Table Footer Note

d Sertraline (N=5), citalopram (N=1), paroxetine (N=1), or escitalopram (N=1).

Anchor for Jump
TABLE 3.

Brain Volumes of Infants at High Genetic Risk for Schizophrenia and Comparison Infantsa

Table Footer Note

a Not adjusted for intracranial volume. After adjustment for intracranial volume, all tests remained nonsignificant.

Anchor for Jump
TABLE 4.

Brain Volumes of Male and Female Infants at High Genetic Risk for Schizophrenia and Comparison Infantsa

Table Footer Note

a Not adjusted for intracranial volume. After adjustment for intracranial volume, all tests were nonsignificant. There were no group differences for intracranial volume or any other tissue volume in the female infants.

Anchor for Jump
TABLE 5.

White Matter Tract Diffusion Properties of 19 Matched Pairs of Infants at High Genetic Risk for Schizophrenia and Comparison Infants

Table Footer Note

a Likely a chance finding, given multiple comparisons.

+

References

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Kubicki  M;  McCarley  R;  Westin  CF;  Park  HJ;  Maier  S;  Kikinis  R;  Jolesz  FA;  Shenton  ME:  A review of diffusion tensor imaging studies in schizophrenia.  J Psy-chiatr Res 2007; 41:15—30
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van Haren  NE;  Picchioni  MM;  McDonald  C;  Marshall  N;  Davis  N;  Ribchester  T;  Hulshoff Pol  HE;  Sharma  T;  Sham  P;  Kahn  RS;  Murray  R:  A controlled study of brain structure in monozygotic twins concordant and discordant for schizophrenia.  Biol Psychiatry 2004; 56:454—461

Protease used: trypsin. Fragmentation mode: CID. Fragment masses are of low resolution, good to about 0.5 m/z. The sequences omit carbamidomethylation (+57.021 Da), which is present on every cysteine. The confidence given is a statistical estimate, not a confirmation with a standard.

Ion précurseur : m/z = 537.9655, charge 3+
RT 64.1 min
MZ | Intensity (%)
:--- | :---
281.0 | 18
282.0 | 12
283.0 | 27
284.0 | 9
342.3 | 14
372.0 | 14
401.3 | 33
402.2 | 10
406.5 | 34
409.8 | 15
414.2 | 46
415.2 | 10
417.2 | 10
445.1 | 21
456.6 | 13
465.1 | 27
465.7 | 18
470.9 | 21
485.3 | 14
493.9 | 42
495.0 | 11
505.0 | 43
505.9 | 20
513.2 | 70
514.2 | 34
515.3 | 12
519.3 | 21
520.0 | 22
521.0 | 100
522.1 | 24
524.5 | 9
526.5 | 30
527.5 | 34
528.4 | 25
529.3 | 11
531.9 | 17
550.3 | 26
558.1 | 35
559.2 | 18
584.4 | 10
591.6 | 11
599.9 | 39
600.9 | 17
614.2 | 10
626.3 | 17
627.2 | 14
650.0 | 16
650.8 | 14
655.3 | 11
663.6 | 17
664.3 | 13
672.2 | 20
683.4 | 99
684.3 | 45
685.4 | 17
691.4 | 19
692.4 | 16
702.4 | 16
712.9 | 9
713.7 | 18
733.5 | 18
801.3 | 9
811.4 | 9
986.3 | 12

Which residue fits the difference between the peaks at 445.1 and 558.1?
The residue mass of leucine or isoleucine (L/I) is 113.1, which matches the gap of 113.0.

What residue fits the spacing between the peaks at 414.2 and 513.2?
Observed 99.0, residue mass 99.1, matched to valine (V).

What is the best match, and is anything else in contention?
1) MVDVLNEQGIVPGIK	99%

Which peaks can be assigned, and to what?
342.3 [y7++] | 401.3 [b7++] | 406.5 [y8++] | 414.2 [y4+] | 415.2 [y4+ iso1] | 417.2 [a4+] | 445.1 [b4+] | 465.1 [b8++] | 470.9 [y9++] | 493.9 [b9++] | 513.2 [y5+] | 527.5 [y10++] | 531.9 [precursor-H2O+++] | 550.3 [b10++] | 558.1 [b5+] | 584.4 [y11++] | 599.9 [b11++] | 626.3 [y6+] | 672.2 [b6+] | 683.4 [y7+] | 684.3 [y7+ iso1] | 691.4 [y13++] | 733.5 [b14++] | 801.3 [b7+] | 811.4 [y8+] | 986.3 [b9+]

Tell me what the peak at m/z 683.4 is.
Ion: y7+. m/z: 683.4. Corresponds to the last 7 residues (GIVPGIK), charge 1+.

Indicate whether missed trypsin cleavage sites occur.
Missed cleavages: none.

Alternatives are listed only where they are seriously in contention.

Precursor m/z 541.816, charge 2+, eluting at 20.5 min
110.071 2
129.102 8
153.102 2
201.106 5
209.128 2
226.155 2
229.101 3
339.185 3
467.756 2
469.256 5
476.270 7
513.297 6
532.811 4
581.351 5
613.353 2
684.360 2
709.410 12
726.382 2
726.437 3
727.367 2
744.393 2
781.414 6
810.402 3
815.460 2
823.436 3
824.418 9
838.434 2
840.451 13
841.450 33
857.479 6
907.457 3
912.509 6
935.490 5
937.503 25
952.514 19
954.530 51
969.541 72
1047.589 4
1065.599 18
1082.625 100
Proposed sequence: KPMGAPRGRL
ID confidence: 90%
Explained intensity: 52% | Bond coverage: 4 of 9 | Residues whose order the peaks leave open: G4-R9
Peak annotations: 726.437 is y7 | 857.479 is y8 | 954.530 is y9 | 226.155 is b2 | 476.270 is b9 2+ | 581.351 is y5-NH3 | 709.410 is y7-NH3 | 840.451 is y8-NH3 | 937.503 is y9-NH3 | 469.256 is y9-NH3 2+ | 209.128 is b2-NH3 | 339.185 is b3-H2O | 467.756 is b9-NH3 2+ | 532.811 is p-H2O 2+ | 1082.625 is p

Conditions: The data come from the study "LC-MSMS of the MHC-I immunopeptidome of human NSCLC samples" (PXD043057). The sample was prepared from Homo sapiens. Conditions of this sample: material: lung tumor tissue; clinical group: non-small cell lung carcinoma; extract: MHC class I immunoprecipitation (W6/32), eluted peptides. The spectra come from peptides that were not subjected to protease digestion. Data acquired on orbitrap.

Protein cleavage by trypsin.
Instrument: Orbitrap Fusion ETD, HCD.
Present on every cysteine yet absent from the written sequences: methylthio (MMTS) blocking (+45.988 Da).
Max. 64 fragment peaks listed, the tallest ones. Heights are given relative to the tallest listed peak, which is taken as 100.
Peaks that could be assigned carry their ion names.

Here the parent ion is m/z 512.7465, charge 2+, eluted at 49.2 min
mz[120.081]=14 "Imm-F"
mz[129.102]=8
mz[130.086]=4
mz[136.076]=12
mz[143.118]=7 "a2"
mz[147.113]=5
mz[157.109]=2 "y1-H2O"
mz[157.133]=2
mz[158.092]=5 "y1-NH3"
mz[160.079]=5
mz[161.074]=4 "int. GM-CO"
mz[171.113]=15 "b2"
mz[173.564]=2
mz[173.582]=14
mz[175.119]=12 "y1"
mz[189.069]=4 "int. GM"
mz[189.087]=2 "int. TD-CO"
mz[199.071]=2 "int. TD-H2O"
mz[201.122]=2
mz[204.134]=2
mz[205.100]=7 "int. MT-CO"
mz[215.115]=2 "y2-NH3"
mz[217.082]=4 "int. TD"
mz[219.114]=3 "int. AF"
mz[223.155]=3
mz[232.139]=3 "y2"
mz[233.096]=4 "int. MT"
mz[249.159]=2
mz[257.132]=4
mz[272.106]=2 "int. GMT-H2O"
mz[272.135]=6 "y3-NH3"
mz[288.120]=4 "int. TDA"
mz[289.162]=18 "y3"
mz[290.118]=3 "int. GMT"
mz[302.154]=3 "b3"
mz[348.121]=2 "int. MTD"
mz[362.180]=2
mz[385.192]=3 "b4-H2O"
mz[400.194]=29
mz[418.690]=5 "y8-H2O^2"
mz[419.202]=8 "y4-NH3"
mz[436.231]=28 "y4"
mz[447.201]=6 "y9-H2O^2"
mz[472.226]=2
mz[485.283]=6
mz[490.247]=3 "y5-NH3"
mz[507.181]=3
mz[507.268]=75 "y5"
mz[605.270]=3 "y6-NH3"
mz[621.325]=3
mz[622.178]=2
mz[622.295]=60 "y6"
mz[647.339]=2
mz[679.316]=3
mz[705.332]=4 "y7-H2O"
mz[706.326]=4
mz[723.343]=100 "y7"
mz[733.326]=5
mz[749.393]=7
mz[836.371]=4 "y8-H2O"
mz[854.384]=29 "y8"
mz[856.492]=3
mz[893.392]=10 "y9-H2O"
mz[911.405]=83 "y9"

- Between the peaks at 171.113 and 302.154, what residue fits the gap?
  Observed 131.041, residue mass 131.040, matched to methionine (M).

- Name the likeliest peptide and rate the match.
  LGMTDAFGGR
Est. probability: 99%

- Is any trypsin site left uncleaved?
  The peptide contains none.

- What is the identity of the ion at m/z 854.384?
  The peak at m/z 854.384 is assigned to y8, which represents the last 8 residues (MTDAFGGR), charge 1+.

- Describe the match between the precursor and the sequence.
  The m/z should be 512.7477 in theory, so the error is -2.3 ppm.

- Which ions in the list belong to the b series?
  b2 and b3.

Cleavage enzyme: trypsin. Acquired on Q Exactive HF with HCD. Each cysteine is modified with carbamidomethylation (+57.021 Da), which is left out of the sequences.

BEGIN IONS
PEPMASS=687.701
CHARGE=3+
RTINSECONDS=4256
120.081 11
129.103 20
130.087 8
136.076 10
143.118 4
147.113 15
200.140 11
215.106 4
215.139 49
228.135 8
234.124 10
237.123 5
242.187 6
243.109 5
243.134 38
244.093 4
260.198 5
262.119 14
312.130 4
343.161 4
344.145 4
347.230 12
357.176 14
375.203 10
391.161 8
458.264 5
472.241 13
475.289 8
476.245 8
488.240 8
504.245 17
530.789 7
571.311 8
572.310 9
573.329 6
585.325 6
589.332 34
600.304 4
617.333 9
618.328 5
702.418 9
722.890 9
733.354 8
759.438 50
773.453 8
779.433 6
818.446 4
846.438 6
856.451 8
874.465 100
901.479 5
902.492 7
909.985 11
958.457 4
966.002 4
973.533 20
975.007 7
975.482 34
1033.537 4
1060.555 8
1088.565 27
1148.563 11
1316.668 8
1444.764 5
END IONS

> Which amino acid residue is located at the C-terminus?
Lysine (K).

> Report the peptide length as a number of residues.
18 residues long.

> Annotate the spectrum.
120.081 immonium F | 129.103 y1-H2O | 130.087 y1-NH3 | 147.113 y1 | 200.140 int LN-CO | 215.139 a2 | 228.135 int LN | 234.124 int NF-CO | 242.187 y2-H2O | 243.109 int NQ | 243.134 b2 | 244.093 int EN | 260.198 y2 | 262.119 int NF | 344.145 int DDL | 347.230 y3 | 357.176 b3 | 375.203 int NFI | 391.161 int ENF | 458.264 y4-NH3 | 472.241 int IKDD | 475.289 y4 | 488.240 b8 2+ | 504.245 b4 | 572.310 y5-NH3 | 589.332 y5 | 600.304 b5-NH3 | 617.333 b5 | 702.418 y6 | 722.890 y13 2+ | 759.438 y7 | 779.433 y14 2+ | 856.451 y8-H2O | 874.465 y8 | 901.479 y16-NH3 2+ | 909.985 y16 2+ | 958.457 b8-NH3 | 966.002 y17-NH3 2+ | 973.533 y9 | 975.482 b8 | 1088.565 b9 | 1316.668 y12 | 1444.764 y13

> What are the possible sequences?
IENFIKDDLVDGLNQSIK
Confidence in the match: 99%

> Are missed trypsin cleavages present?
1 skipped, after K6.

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Cannon  TD;  Thompson  PM;  van Erp  TG;  Toga  AW;  Poutanen  VP;  Huttunen  M;  Lonnqvist  J;  Standerskjold-Nordenstam  CG;  Narr  KL;  Khaledy  M;  Zoumalan  CI;  Dail  R;  Kaprio  J:  Cortex mapping reveals regionally specific patterns of genetic and disease-specific gray-matter deficits in twins discordant for schizophrenia.  Proc Natl Acad Sci USA 2002; 99:3228—3233
[CrossRef] | [PubMed]
 
Cannon  TD;  van Erp  TG;  Huttunen  M;  Lonnqvist  J;  Salonen  O;  Valanne  L;  Poutanen  VP;  Standertskjold-Nordenstam  CG;  Gur  RE;  Yan  M:  Regional gray matter, white matter, and cerebrospinal fluid distributions in schizophrenic patients, their siblings, and controls.  Arch Gen Psychiatry 1998; 55:1084—1091
[CrossRef] | [PubMed]
 
McDonald  C;  Bullmore  ET;  Sham  PC;  Chitnis  X;  Wickham  H;  Bramon  E;  Murray  RM:  Association of genetic risks for schizophrenia and bipolar disorder with specific and generic brain structural endophenotypes.  Arch Gen Psychiatry 2004; 61:974—984
[CrossRef] | [PubMed]
 
Goghari  VM;  Rehm  K;  Carter  CS;  MacDonald  AW  III:  Regionally specific cortical thinning and gray matter abnormalities in the healthy relatives of schizophre-nia patients.  Cereb Cortex 2007; 17:415—424
[CrossRef] | [PubMed]
 
Boos  HB;  Aleman  A;  Cahn  W;  Hulshoff Pol  H;  Kahn  RS:  Brain volumes in relatives of patients with schizophrenia: a meta-analysis.  Arch Gen Psychiatry 2007; 64:297—304
[CrossRef] | [PubMed]
 
Honea  RA;  Meyer-Lindenberg  A;  Hobbs  KB;  Pezawas  L;  Mattay  VS;  Egan  MF;  Verchinski  B;  Passingham  RE;  Weinberger  DR;  Callicott  JH:  Is gray matter volume an intermediate phenotype for schizophrenia? a voxel-based morphometry study of patients with schizophrenia and their healthy siblings.  Biol Psychia-try 2008; 63:465—474
[CrossRef]